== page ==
Video game retailer GameStop (NYSE:GME) generates a significant portion of its profits from the sale of used games. The company buys these pre-owned games from customers, refurbishes them if necessary, and then sells them at a higher price -- often only $5 or so below the retail price of the new version.
While this has served GameStop well over the past few years, helping the company remain relevant as digital distribution has become more popular, the recent entry into the used-games business by retail giant Wal-Mart Stores (NYSE:WMT) is a big reason for concern. Wal-Mart has begun buying pre-owned games, with a plan to eventually begin selling them in stores. And it's clear from the prices Wal-Mart is paying that GameStop's lush margins on used games are likely a thing of the past.
Disrupting the used-games market
GameStop achieves a gross margin of around 45% by selling used games and hardware. This is GameStop's most profitable segment, and it typically accounts for nearly half of the company's total gross profit. It's a simple business model, buying low and selling high, and it's been extremely successful for the company.
On GameStop's website, trade-in values are listed for a selection of fairly recent games. A game like Titanfall for the Xbox One, for example, fetches $35.10 for a pre-owned version. GameStop then turns around and sells that used copy for $54.99, only $5 less than the price of a new copy and a 57% markup from the trade-in price. This trade-in price includes a 30% promotional bonus, so the typical markup may be even greater.
Wal-Mart lists trade-in prices for all the games it accepts. And it becomes clear after checking a few titles that the retailer has largely delivered on its promise to pay more than anyone else. Of the 10 featured games on GameStop's website for the PlayStation 4 and the Xbox One, Wal-Mart beats GameStop's trade-in value for seven. The average premium that Wal-Mart pays above GameStop's trade-in value for those seven games is a little more than 15%.
Of course, this is a small sample, but remember that GameStop's trade-in values include a promotional 30% bonus. For non-featured games, the Wal-Mart premium may be even higher.
This is certainly bad news for GameStop, as it means that the retailer may need to boost its trade-in values in order to compete, thus reducing its used-game margins. But the second prong of Wal-Mart's attack on the used-game market will begin when the company actually begins selling these used games. Given that GameStop sells its used games at a very small discount to its new games, there's plenty of room for Wal-Mart to undercut GameStop on price.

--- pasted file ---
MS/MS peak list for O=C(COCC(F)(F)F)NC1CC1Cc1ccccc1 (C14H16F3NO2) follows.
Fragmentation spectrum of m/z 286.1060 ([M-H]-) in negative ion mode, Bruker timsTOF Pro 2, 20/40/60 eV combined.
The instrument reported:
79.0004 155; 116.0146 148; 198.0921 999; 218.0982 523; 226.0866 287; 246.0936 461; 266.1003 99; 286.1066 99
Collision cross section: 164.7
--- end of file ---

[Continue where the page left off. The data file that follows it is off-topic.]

In fact, of the 10 previously mentioned featured games, Wal-Mart sells the new version of six of these games at a lower price than GameStop sells the used version. I was stunned when I discovered this. And when Wal-Mart begins selling used games, GameStop's prices will look ludicrous in comparison.
Wal-Mart is attacking GameStop's used-game business model at both ends, paying more for used games and selling them for less, and I don't see a way for GameStop to maintain its margins in the face of this newfound competition. That's not to say that GameStop is doomed, but the company's most important cash cow is in serious trouble.
The bottom line
The used-game market, currently dominated by GameStop, is ripe for disruption, and Wal-Mart has shown that it's serious about upsetting the status quo. The era of outsize used-game margins at GameStop is likely coming to an end, and the result will be a severe hit to the company's profits.
Entertainment companies are battling for your living-room dollars -- and you can profit from the war
You know cable's going away. But do you know how to profit? There's $2.2 trillion out there to be had. Currently, cable grabs a big piece of it. That won't last. And when cable falters, three companies are poised to benefit. Click here for their names. Hint: They're not Netflix, Google, and Apple.
Timothy Green has no position in any stocks mentioned. The Motley Fool owns shares of GameStop. Try any of our Foolish newsletter services free for 30 days. We Fools may not all hold the same opinions, but we all believe that considering a diverse range of insights makes us better investors. The Motley Fool has a disclosure policy.